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Judge to decide if exotic-animal law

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Posted by: EricWI at Thu Dec 13 18:00:09 2012  [ Report Abuse ] [ Email Message ] [ Show All Posts by EricWI ]  
   

Judge to decide if exotic-animal law is unfair

Ohio’s new exotic-animal ownership law came from a “Frankenstein-like bill” created by special interests with “no care given to the rights of owners,” the attorney for owners argued in federal court yesterday.

Robert M. Owens said in closing statements that the law and the rules set up to enforce it are unconstitutional because they provide only “false options” for owners that are “so onerous there’s going to be no way” they can keep their animals.

Owens represents four animal owners who sued the Ohio Department of Agriculture in November, saying that the law is unconstitutional. The civil hearing started on Monday in Columbus, and U.S. District Judge George C. Smith is expected to issue a ruling before Christmas.

James Patterson, the attorney for the Agriculture Department, argued that the law “clearly has been done in a constitutional manner” by the legislature, which has a legal right to create public policy and to look out for the general welfare of citizens.

“It’s not unconstitutional to regulate” the private ownership of exotic animals, he said.

The law was enacted after Terry W. Thompson, who lived near Zanesville, released dozens of his wild animals in October 2011 and then killed himself. Muskingum County deputy sheriffs killed 48 of the animals, including lions, tigers and bears, to protect the public.

The last witness in the case was John Moore, Thompson’s animal caretaker. Owens had him detail what he saw on Thompson’s farm the night the animals were released.

Moore testified that he drove to the farmhouse with a deputy and saw several lions, tigers and bears lounging along the property, some in front of their cages and some still inside cages. He said he helped the deputy search the house for Thompson and then secured one lioness in her cage before he saw Thompson’s body lying on the ground in the distance.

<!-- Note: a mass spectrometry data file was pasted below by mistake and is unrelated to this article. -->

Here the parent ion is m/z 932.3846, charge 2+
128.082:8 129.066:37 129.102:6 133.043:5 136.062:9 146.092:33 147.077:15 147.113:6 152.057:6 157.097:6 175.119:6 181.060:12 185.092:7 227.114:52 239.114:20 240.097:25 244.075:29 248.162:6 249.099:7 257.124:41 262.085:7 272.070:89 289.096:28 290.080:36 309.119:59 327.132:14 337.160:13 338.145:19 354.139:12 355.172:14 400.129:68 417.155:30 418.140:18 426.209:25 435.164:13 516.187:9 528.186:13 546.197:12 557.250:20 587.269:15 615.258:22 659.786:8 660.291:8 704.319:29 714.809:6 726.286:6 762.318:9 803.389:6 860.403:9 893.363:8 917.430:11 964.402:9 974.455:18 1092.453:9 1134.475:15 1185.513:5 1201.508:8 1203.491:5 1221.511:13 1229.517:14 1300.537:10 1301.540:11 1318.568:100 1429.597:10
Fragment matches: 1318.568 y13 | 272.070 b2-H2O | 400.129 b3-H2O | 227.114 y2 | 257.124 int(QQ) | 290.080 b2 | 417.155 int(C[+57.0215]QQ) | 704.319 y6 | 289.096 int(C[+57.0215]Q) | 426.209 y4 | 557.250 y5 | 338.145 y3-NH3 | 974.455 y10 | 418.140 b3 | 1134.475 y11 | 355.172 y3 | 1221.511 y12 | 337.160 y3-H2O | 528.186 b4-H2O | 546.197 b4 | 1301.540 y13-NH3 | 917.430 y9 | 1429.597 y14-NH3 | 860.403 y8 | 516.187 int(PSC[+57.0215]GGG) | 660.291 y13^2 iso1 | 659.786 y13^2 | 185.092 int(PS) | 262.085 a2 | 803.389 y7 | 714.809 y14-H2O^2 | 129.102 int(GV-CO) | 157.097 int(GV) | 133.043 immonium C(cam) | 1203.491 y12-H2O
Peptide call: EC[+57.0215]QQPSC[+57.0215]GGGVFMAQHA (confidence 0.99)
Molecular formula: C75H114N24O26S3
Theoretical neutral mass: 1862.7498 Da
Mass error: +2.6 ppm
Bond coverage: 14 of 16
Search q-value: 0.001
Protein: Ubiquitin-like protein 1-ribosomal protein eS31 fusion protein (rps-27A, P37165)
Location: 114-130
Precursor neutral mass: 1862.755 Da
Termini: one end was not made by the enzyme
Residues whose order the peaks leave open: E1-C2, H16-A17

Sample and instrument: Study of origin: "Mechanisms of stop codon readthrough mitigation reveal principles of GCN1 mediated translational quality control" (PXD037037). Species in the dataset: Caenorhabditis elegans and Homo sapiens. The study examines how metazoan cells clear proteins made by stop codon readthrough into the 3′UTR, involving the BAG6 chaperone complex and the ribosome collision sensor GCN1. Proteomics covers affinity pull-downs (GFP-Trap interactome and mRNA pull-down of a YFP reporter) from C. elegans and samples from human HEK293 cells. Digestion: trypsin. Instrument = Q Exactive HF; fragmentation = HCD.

“Then a truckload of deputies came in with rifles,” Moore said. He said three approached the cage with the lioness he had locked up and shot it, execution style.

He said he then left the area and helped deputies compile a list of Thompson’s animals. Eventually, he said, he told Muskingum Sheriff Matt Lutz about the lioness’ shooting.

Moore testified that at least five of Thompson’s animals had been shot in their cages and that none of the animals he saw was exhibiting hostile behavior.

Lutz said in a phone interview after the hearing that Moore’s statement about deputies shooting a lioness in a cage “has no merit whatsoever” and that Moore “never told me any such thing.”

He said Moore was helping deputies with the animal list at a command post when the deputies began shooting animals.

“I don’t feel Mr. Moore could have witnessed a whole lot from the vantage point he had,” Lutz said.
www.dispatch.com/content/stories/local/2012/12/13/judge-to-decide-if-exotic-animal-law-is-unfair.html


   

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